Caroline Chevat joined POGO in May 2012 as an intern. Hailing from Potomac, MD, Caroline attends the University of Michigan, where she’s double majoring in political science and psychology and is heavily involved with the Dance Marathon student-run nonprofit. The Watercooler talked with Caroline about the environment at POGO, her concert addiction, and the difficulties of choosing a favorite cupcake shop.
Caroline Chevat: I decided to go to Michigan because at that point, I really wasn’t sure what I wanted to do, so Michigan, being one of the biggest schools ever, had … a lot of things to choose from. I also just went to visit and fell in love with it, and I also just wanted to get away from the East Coast for a little bit, but my parents weren’t really up for letting me go any further.
Watercooler: Give us a D.C. insider tip—somewhere neat to go that’s not as well-known.
CC: I’m addicted to concerts. I’ve already been to four this summer. The Red Palace [and] the Black Cat are two places that are kind of less known. And also, Jazz in the Garden is a great thing if you like jazz … that’s at the [National Gallery] Sculpture Garden. And honestly, just walking around and talking to people is kind of the fun part. That’s how you get to know people.
Watercooler: What’s the best part of working at POGO?
CC: I really like the environment here because everyone’s very laid back but very intense about what they do, which I think is a great balance that you don’t find at a lot of places. I never feel afraid to ask questions, whereas in other places, I know my friends might be reluctant to ask or feel like, “Oh, they don’t want to talk to me,” but I know everyone here is willing to help.
Watercooler: What project have you enjoyed working on the most?
CC: What I’ve been working on a lot here is different types of conflicts of interest. For example, I’m doing an FDA [Food and Drug Administration] conflict of interest project, looking at the advisory committees and seeing whether they vote for something based on a conflict of interest they had with a corporation that was producing a competing drug. It’s really interesting to see how you might never know what they were actually thinking at the time, but maybe you can kind of put the pieces together to try to figure it out.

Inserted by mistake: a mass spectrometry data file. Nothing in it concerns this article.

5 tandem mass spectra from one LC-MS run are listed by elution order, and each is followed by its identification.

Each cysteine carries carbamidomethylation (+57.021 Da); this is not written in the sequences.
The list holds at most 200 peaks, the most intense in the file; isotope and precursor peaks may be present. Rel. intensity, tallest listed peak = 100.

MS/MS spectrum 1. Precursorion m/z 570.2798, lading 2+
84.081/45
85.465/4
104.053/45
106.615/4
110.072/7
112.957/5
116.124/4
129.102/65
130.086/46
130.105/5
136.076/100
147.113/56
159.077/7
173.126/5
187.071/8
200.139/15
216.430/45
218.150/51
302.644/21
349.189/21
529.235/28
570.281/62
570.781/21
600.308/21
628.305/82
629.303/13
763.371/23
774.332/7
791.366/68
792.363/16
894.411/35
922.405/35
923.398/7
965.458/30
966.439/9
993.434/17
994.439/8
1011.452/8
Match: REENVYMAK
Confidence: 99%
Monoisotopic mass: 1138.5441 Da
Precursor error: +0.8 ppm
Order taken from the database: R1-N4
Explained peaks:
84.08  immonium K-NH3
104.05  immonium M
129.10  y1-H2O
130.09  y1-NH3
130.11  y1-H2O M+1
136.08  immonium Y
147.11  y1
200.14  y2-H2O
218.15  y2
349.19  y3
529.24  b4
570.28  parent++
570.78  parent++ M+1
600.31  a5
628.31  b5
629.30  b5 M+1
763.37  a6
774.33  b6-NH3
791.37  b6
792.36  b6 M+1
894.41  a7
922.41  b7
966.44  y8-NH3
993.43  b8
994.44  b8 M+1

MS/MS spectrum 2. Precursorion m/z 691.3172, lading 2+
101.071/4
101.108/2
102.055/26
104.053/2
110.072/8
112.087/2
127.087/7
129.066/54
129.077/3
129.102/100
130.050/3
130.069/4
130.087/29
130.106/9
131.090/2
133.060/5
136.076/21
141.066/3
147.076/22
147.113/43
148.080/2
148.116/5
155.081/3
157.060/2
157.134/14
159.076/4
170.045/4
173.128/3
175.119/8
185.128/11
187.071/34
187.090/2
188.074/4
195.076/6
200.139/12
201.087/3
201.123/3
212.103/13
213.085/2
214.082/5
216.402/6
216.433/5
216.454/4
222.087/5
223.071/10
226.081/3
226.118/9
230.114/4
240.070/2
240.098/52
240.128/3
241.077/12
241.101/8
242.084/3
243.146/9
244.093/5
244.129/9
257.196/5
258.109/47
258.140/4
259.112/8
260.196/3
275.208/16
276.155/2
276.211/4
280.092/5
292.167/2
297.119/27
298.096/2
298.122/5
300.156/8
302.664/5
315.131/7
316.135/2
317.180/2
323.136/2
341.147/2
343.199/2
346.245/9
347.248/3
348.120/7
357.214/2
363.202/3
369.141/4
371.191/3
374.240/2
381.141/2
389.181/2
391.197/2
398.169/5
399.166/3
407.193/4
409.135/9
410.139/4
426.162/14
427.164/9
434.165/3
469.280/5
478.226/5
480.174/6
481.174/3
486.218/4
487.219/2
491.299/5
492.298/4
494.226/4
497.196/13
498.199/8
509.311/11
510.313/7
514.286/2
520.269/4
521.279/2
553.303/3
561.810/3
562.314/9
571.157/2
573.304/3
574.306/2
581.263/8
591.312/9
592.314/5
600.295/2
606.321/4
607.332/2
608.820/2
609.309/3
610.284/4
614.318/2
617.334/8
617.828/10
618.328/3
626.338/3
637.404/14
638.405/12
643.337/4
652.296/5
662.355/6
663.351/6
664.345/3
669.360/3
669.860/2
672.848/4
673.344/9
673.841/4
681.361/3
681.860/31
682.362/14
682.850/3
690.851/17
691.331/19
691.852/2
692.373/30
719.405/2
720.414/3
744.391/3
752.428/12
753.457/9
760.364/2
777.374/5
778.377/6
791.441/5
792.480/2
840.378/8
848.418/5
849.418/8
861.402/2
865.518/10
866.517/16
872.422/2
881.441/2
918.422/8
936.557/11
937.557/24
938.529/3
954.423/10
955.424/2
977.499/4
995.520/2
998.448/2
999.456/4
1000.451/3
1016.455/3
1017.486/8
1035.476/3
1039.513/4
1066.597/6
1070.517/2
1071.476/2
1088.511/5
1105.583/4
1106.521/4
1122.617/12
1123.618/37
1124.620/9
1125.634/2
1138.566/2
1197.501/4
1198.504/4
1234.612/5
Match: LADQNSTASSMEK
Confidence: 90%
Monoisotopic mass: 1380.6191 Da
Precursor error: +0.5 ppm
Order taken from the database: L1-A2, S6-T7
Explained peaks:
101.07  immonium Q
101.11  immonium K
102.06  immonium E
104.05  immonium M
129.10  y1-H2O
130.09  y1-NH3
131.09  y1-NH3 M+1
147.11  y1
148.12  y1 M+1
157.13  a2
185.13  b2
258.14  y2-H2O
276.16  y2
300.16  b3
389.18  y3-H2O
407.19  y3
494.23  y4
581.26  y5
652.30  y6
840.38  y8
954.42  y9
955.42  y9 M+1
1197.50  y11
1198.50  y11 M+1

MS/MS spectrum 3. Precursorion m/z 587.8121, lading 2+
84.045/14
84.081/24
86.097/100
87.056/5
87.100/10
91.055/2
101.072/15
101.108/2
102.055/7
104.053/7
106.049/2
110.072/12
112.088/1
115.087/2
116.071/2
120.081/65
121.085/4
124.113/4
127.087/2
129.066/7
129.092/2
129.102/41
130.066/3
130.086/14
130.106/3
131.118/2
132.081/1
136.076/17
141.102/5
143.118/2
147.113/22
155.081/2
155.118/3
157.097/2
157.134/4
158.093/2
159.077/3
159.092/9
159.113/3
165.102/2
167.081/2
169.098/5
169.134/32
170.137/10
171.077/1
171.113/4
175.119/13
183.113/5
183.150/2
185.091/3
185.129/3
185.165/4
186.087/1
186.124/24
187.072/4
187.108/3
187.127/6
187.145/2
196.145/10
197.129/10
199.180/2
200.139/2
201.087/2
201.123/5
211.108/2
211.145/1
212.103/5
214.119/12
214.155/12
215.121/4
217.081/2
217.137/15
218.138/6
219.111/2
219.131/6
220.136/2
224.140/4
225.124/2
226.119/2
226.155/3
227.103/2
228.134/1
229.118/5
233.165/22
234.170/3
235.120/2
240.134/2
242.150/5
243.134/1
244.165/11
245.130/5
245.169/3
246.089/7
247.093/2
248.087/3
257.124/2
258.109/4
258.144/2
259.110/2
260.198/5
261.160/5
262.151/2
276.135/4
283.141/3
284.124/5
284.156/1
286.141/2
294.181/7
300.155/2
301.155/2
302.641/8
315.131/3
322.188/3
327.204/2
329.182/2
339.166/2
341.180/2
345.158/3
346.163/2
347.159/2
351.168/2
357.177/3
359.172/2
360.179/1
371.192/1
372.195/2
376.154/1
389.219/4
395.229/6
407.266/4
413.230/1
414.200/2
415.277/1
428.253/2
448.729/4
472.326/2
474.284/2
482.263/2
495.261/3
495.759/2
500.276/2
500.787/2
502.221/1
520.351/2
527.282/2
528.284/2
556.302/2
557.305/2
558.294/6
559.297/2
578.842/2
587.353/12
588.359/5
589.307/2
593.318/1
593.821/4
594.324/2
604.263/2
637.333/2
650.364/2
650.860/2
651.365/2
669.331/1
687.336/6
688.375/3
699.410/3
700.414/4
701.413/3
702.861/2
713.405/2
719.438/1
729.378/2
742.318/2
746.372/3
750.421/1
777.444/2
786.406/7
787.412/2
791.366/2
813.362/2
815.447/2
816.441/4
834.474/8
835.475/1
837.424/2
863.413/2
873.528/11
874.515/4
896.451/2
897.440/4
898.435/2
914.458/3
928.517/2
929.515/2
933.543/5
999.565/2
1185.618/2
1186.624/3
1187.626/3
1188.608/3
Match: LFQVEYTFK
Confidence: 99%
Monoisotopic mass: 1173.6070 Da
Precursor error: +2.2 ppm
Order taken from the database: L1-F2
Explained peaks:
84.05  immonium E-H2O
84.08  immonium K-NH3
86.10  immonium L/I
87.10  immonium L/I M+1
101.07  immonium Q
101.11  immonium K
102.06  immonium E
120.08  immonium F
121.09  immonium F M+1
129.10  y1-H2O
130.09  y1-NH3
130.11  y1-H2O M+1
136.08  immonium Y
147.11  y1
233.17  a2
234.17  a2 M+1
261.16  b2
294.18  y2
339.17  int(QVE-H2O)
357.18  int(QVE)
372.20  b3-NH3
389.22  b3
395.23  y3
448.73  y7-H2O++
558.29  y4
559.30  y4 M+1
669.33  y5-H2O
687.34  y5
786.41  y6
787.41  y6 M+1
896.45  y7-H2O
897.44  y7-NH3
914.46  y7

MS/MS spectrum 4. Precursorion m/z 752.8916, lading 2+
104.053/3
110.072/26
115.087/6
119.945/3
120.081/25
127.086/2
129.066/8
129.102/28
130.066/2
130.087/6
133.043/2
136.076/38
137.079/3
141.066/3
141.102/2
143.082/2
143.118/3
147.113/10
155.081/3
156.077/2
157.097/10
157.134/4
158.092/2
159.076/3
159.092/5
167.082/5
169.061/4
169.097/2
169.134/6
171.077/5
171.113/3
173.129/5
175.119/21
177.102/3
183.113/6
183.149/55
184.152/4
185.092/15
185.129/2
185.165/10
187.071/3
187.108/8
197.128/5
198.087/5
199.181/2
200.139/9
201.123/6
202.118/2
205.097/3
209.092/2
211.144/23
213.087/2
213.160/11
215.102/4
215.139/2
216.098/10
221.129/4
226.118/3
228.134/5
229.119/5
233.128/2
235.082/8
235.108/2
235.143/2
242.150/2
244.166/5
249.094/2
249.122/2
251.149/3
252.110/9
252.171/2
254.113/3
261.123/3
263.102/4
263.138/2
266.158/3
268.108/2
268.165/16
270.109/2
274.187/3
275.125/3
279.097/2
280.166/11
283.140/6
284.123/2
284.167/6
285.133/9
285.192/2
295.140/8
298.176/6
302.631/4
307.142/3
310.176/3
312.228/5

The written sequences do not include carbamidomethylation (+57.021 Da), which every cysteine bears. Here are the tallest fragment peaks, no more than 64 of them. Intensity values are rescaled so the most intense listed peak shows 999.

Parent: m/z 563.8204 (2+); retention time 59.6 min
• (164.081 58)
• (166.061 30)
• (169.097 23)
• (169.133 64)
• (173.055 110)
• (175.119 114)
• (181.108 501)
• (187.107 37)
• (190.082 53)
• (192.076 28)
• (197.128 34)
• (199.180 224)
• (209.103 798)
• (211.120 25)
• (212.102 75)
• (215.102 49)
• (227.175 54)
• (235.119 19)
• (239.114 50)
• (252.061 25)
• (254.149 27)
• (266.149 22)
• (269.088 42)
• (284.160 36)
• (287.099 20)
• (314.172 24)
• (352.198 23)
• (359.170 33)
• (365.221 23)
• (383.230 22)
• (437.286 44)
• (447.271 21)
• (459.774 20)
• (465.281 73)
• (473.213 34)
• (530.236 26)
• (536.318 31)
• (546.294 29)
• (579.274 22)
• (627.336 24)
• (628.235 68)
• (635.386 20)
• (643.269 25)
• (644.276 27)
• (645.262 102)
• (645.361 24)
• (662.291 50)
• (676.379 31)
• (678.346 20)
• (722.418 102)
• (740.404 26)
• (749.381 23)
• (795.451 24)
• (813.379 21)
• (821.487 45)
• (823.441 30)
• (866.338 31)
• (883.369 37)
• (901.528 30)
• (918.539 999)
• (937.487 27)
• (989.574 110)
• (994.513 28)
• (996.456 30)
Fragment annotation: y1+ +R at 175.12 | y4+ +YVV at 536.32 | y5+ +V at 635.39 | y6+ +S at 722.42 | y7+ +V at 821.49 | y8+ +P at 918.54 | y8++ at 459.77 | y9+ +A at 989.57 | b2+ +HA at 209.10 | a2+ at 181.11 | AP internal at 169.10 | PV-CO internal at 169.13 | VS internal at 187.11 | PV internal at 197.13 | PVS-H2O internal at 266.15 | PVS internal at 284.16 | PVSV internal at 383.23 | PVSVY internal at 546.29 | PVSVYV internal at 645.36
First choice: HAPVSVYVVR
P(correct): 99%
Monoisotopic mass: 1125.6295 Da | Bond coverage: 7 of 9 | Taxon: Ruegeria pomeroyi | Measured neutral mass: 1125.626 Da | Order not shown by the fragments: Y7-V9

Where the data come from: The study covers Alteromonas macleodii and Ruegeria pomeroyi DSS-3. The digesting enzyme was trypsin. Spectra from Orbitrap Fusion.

Watercooler: Where do you see yourself in 10 years?
CC: I still haven’t decided, but I’ll probably go on to some other degree. I’ll probably still be on the East Coast. All my family’s from here, so I don’t think I could go too far. I honestly have no idea. I love trying new things and traveling and experiencing new things, so I just can’t even imagine myself settled down.
Watercooler: What’s your favorite place that you’ve traveled to?
CC: In high school, I got the opportunity to go to Israel. For January through March of my senior year, I was taking classes there with other American students. We really got immersed in the culture, and what was cool was it was kind of like a Jewish heritage course, because I’m Jewish, so you’d learn about this Biblical story or some historical event, and then the next day, they’d be like, “We’re gonna go here, and this is where this battle happened.” It puts it in such perspective, which is what I really enjoyed about that.
Watercooler: We hear you’re a cupcake connoisseur. Where are the best cupcakes in D.C.?
CC: Some people are frosting people, some people are cake people, so it really does depend on the person. I really love Crumbs, not just because they are downstairs next to our office, but it’s just like a mini cake. I also really enjoy Sprinkles. That’s in Georgetown. … I really love cupcakes. I just love junk food. I’m bad. That’s what’s going to happen when I’m 30: I’m going to realize I ate too many cupcakes in my 20s and have to start working out!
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